Lewis’ experiences are in line with many children that have dyslexia, now consider the following questions:
How do you think this made Lewis feel?
What effect do you think this had on his social / emotional development?
How could this have influenced his life choices and experiences?
What do you think would have helped Lewis and his family at the time?
How could the teacher have made Lewis’ experience in the classroom more stimulating and challenging?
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We have received nothing but positive and inspiring feedback so stay tuned this week! We’ll be sure to keep you intrigued by picking some exciting, but not too exciting (you’ll have to buy the book for the really good stuff) snippets from this awfully good text.
In this first extract, Gill explains the importance of understanding how we see others.
In order to be fully attuned, we also need to have some understanding of ourselves and, most importantly, the ‘lens’ through which we see others. This ‘lens’ describes the way we each see and understand the world; it is made up from our conscious and unconscious experiences; our values, beliefs, memories and expectations. The ‘lens’ is the filter of our assumptions about others and how we think they should behave based on our own experience and individual view. When we observe others we expect to see them behave in certain ways and we measure their experience by our own. For example, observing a young baby crying may be experienced by the observer as a reaction to their presence in the room; the assumption being that the baby’s behaviour may be linked to them. There could be all sorts of other reasons for the baby to cry and careful reflection and analysis may help the observer to understand this behaviour; just like understanding why the birds are singing. It is important to note that sometimes this ‘understanding’ of others can be elusive and we are left not knowing (Bion 1962) why a certain behaviour or feeling has been experienced. As we saw in the previous chapter, this state of not knowing and uncertainty is an important part of the process of understanding children’s experience.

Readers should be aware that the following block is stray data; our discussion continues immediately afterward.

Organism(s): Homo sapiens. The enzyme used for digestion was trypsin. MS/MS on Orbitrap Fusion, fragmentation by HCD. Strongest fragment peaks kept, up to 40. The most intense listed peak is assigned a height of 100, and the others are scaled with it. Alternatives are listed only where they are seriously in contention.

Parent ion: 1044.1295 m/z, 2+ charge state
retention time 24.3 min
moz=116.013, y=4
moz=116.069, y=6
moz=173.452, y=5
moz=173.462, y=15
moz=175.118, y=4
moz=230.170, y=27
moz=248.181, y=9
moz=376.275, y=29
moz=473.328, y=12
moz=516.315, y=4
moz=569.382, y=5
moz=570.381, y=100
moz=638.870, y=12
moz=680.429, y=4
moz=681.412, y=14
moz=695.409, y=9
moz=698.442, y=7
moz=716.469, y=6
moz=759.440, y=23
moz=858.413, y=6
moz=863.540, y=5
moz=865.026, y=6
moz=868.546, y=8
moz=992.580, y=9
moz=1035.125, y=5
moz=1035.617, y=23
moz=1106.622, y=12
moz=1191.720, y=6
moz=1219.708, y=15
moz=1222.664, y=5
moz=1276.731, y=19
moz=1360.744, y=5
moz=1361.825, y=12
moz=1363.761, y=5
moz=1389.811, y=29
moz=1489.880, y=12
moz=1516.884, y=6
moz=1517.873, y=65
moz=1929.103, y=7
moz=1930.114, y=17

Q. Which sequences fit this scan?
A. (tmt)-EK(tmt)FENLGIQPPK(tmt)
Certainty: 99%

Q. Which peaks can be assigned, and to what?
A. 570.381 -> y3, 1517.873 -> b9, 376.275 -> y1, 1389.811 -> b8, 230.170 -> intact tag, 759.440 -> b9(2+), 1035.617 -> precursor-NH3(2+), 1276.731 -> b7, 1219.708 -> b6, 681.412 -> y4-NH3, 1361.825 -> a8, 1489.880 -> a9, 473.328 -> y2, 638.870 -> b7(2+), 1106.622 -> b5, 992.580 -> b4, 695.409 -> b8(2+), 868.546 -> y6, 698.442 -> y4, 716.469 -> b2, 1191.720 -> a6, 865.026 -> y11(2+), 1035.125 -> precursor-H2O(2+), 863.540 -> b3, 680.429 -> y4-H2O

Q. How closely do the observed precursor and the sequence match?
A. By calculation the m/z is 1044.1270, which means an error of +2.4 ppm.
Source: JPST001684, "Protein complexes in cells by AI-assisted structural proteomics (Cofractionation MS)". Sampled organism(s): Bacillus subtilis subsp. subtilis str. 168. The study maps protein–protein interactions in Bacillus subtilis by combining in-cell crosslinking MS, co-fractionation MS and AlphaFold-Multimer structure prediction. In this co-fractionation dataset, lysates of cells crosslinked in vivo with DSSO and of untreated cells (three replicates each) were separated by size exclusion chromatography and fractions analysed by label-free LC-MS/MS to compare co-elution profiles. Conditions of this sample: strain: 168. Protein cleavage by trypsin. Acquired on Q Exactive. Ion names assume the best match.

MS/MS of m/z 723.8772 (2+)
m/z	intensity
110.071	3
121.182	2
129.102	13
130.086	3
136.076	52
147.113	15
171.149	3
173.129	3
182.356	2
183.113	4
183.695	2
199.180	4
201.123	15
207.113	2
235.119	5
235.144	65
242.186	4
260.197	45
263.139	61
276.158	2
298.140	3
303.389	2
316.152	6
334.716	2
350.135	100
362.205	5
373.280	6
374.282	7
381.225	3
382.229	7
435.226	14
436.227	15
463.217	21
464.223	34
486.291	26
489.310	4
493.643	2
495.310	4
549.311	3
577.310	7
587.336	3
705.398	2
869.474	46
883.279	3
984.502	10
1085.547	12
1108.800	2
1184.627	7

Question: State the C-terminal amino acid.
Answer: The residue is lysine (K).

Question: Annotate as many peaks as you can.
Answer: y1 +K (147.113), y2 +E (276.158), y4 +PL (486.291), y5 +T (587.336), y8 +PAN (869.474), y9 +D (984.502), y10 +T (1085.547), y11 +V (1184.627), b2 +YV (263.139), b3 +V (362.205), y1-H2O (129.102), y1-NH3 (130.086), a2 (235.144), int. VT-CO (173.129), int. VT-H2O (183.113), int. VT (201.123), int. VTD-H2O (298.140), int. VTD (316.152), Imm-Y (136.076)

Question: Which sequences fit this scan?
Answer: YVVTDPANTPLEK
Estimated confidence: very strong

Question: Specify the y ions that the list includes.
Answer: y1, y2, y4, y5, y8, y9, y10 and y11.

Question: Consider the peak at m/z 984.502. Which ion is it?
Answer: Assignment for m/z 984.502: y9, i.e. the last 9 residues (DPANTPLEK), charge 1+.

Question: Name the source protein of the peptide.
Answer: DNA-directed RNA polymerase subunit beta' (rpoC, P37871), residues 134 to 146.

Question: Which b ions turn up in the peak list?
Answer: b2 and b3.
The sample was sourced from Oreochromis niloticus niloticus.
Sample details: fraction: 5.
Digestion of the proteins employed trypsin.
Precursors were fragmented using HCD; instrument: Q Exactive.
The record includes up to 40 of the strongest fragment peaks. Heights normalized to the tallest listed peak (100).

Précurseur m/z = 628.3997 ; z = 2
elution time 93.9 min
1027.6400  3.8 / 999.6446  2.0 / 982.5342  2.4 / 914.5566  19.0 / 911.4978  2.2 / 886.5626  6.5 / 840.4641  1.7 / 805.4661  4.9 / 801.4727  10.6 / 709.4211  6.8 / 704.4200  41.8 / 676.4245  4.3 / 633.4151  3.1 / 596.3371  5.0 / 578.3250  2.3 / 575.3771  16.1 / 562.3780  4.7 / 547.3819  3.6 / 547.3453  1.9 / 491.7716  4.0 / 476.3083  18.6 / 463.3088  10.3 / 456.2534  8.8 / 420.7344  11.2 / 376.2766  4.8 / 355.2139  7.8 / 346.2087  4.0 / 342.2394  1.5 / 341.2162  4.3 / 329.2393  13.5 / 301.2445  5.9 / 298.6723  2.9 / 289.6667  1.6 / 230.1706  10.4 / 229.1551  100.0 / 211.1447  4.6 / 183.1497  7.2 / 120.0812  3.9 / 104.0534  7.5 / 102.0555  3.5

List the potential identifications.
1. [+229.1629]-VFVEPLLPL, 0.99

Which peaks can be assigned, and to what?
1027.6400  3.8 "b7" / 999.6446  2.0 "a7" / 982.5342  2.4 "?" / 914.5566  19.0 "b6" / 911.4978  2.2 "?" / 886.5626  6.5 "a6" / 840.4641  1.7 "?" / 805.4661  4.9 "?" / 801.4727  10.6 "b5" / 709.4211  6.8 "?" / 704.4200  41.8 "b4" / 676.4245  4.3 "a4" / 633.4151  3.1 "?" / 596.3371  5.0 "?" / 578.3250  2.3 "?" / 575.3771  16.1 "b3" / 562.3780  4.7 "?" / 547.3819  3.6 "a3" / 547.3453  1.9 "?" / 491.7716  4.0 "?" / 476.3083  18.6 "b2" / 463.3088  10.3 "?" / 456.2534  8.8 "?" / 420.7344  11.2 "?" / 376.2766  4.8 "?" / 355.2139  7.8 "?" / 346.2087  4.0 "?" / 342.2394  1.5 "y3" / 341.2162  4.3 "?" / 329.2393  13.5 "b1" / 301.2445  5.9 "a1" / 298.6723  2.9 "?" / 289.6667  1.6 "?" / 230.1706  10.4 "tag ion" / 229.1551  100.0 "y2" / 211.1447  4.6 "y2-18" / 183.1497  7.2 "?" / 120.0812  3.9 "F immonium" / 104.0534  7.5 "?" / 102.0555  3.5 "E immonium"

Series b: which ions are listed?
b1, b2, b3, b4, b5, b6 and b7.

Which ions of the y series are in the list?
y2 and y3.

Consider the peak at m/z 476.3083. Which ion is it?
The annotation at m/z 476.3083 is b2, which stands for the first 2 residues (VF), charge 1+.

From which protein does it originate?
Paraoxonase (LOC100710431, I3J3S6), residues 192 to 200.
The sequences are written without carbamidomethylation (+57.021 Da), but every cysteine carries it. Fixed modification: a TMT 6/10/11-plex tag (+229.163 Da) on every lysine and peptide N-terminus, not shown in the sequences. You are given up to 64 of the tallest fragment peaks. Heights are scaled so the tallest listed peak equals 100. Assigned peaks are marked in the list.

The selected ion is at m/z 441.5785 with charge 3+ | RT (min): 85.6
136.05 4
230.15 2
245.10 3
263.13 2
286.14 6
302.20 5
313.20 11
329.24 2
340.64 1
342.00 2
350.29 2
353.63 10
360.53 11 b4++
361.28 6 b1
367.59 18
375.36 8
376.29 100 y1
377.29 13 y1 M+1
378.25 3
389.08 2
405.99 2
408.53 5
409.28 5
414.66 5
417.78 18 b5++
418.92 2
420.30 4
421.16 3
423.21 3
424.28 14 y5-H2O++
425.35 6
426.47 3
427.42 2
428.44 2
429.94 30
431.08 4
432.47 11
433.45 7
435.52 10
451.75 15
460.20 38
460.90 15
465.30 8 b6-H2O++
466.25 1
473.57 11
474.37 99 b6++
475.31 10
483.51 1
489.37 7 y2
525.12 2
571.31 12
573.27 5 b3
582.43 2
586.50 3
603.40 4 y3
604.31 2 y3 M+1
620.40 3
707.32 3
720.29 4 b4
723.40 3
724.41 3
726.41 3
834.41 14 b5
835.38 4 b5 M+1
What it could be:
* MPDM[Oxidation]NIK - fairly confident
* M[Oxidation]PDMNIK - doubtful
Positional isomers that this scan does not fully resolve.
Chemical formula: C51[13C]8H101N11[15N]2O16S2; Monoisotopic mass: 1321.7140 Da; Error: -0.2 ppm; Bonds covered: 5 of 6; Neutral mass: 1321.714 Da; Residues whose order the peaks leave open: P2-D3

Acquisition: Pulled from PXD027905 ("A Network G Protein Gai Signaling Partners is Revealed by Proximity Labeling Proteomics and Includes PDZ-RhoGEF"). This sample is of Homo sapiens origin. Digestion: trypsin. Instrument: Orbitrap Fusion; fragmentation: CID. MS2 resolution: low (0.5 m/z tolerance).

Her approachable and accessible tone is only one of the few reasons this text is so worthwhile.
See our website for details and we’ll be posting tomorrow with another extract for you.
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Here is the first of three extracts from our primary title Beyond Early Reading by David Waugh and Sally Neaum to give you a taste of the content and the approach. Let us know what you think.
The activities described above involve developing vocabulary through active engagement and through incidental learning. They offer a range of different ways to draw children’s attention to vocabulary, just as those described later in the chapter do. Consider the findings of the National Reading Panel in the USA as you reflect on them and read about further classroom activities. The Panel summed up research on vocabulary development by citing nine implications for reading instruction.